On Thursday morning, a fresh cargo mission will blast off and arrive at the International Space Station. Meanwhile, on Wednesday, the Expedition 68 crew shifted from spreading cutting-edge science to maintaining life support systems, switching jobs from space scientists to orbital plumbers.
The Baikonur Cosmodrome in Kazakhstan has prepared a rocket with three tons of food, fuel, and supplies to resupply the crew. ISS Progress 83 (83P) is scheduled to lift off at 1:15 a.m. EST on Thursday for a two-day journey to the orbiting station. At 3:49 a.m.
Saturday, after the 83P has completed 34 orbits of Earth, it will automatically dock with the space station’s Zvezda service module through its back port. The app and website for the NASA space agency will stream live coverage of both ceremonies on NASA TV.
On Wednesday, NASA Flight Engineer Nicole Mann investigated how the brain controls blood pressure in microgravity. With the goal of understanding how the brain regulates blood flow, which could have applications for both terrestrial and interplanetary human life, she installed medical monitoring equipment within the Kibo laboratory module.
Koichi Wakata, a flight engineer for the Japan Aerospace Exploration Agency (JAXA), spent all of Wednesday at the Human Research Facility processing his blood and urine samples. He centrifuged the blood samples, collected the biomedical samples, and stashed them in the science freezer until further study was warranted.
The highly trained astronauts and cosmonauts do cutting-edge space research and keep their orbital home and workspace in pristine condition by doing everything from fixing leaky faucets to replacing worn out sensors.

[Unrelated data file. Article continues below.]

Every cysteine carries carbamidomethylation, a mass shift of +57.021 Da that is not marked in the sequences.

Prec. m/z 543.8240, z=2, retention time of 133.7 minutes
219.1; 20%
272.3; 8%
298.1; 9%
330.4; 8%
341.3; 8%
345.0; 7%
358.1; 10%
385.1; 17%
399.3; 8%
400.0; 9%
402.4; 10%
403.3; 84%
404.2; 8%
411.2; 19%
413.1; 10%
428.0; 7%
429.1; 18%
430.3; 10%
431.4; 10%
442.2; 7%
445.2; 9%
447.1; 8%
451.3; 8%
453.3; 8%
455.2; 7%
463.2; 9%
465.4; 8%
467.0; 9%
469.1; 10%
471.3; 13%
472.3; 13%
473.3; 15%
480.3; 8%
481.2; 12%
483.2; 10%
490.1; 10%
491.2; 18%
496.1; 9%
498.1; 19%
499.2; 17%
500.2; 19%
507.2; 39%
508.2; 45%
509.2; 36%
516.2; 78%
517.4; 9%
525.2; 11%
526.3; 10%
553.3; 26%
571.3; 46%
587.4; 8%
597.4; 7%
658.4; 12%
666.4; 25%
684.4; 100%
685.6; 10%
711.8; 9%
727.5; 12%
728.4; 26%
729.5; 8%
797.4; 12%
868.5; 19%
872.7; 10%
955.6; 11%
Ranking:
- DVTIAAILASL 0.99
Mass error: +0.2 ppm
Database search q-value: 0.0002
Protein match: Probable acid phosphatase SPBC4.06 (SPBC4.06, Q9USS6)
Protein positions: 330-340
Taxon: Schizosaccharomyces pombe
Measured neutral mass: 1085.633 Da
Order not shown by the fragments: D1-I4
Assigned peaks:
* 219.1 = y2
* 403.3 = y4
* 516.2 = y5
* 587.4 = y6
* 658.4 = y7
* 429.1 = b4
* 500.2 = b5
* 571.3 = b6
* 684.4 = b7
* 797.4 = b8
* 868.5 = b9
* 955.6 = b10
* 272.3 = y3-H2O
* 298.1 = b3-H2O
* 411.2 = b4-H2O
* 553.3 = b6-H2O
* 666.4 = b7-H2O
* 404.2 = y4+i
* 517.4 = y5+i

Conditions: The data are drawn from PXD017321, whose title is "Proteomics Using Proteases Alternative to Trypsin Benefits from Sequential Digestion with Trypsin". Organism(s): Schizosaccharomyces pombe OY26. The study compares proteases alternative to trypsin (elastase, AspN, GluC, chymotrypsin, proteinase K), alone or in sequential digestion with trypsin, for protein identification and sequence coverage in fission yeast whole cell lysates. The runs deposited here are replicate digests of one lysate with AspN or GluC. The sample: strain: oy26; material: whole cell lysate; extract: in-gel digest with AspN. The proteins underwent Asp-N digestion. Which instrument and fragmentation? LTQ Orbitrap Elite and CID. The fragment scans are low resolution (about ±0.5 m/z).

NASA Flight Engineer Frank Rubio returned to the Tranquility module to check out a new toilet before it was used on the Orion crew ship during the planned Artemis missions to the Moon. In the course of his day, NASA Flight Engineer Josh Cassada meticulously inspected module hatch seals and cleaned smoke detectors in the Unity module.
The three cosmonauts of Expedition 68 performed maintenance on a number of different types of life support equipment and studied the effects of microgravity on humans. Sergey Prokopyev, commander of Roscosmos, plugged a carbon dioxide monitor into a power source and downloaded its readings for later analysis.
Dmitri Petelin and Anna Kikina, both flight engineers, collaborated on ultrasound scans of the digestive system to learn how microgravity affects the digestive system. The cosmonaut crew of three split their day between fixing gadgets and fixing pipes.
After eating lunch, the entire crew of seven got together to practice emergency procedures using tablets as guides. The septet studied emergency response plans for situations that are extremely unlikely to occur, such as a chemical spill, fire, or depressurization. The people living in orbit also coordinated contacts with mission controllers all around the world and located emergency equipment.